[N]ew research by psychologists at Stanford and the University of Minnesota shows that experiencing awe can actually increase well-being, by giving people the sense that they have more time available. That sounds much more enjoyable than trying to power through one more hour on Redbull and fumes. Just what is this elusive emotion, and how can one nurture it in our time-pressed world? Although awe has played a significant role in the histories of religion, art, and other transcendental pursuits, it has received scant attention from emotion researchers.

Sarah Estes and Jesse Graham, “How Awe Stops Your Clock,” Scientific American, September 25, 2012

It was raining, and our orchestra was warming up to play with a celebrated conductor in Massachusetts’ Berkshire mountains, steps from the home of Nathaniel Hawthorne …. I felt a transcendental whoosh of history and emotional connection with my surroundings, and as I drew purposefully scratchy sounds from my instrument … I kept my eyes locked on our guest maestro, a man of my parents’ generation who had likely shared colleagues with them.

Adam Baer, "Tanglewood, My Family's Transcendental Homeland," NPR, July 5, 2012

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Sunday, March 13, 2022

duniewassal

[ doo-nee-wos-uhl ] [ ˌdu niˈwɒs əl ] Show IPA Phonetic Respelling

noun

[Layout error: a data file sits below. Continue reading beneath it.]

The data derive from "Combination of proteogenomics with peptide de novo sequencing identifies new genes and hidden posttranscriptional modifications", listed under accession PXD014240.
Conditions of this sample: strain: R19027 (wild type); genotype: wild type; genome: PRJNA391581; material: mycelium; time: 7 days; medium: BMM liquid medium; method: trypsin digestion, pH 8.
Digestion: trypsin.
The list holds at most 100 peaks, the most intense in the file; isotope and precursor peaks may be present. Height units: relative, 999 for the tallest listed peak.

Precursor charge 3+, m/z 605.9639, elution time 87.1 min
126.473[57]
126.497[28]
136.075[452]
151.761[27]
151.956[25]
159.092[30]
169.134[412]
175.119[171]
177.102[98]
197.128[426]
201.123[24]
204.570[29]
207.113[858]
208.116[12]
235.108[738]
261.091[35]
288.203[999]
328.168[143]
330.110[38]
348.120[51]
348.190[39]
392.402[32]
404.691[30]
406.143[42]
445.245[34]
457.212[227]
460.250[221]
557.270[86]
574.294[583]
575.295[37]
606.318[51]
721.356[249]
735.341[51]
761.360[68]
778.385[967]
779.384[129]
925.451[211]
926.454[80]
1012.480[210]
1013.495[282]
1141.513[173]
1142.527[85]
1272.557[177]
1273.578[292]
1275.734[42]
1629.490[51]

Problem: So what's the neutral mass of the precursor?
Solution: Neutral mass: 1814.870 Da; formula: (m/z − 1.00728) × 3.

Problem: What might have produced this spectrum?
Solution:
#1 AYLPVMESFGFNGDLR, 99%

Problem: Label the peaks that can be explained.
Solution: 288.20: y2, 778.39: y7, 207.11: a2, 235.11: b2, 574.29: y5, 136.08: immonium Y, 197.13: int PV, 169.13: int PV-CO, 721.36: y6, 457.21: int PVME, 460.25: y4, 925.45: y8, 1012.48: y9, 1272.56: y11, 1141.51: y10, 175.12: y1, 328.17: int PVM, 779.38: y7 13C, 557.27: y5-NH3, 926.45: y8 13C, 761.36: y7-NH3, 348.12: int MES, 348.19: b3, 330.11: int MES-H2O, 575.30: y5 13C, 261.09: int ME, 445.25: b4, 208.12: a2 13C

a gentleman, especially a cadet of a ranking family, among the Highlanders of Scotland.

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What is the origin of duniewassal?

Duniewassal “a gentleman among the Highlanders of Scotland” is based on a compound of Scottish Gaelic duine “man, person” and uasal “noble.” Duine is a distant descendant of the same Proto-Indo-European root, dhghem- “earth,” which is the source of two types of words in the Indo-European language family: “earth” words such as the recent Word of the Day chernozem (literally “black earth,” from Russian zemlyá “earth”) and “person” words such as the recent Word of the Day hominid (from Latin homō “man, person,” related to humus “earth”). There are two theories behind the origin of uasal: one connects uasal to the same root as Latin augēre (stem auct-) “to increase” (compare auction and augment), while the other links uasal to the same ultimate source as Ancient Greek hýpsos “height” (compare hypsometer “an instrument for measuring atmospheric pressure and sometimes altitude”). Duniewassal was first recorded in English circa 1560.

how is duniewassal used?

The armies differed as markedly in weapons and armour as they did in culture and language. The Islanders were on foot led by their chief and clan gentry of duniewassals … clad in … chainmail and shoulder capers … padded and quilted coats, saffron-dyed and thickly pleated long shirts, and high, conical, iron helmets. The rank-and-file clansmen had little body protection apart from round shields and relied on their speed and agility, supported by the courage inspired by their ancient warrior culture.

Alister Farquhar Matheson, Scotland's Northern Frontier: A Forgotten British Borderland, 2014

There are hills beyond Pentland and lands beyond Forth,
Be there lairds i’ the south, there are chiefs i’ the north!
There are brave duniewassals, three thousand times three
Will cry “Hoy!” for the bonnets o’ bonnie Dundee.

Sir Walter Scott, “Bonnie Dundee,” 1825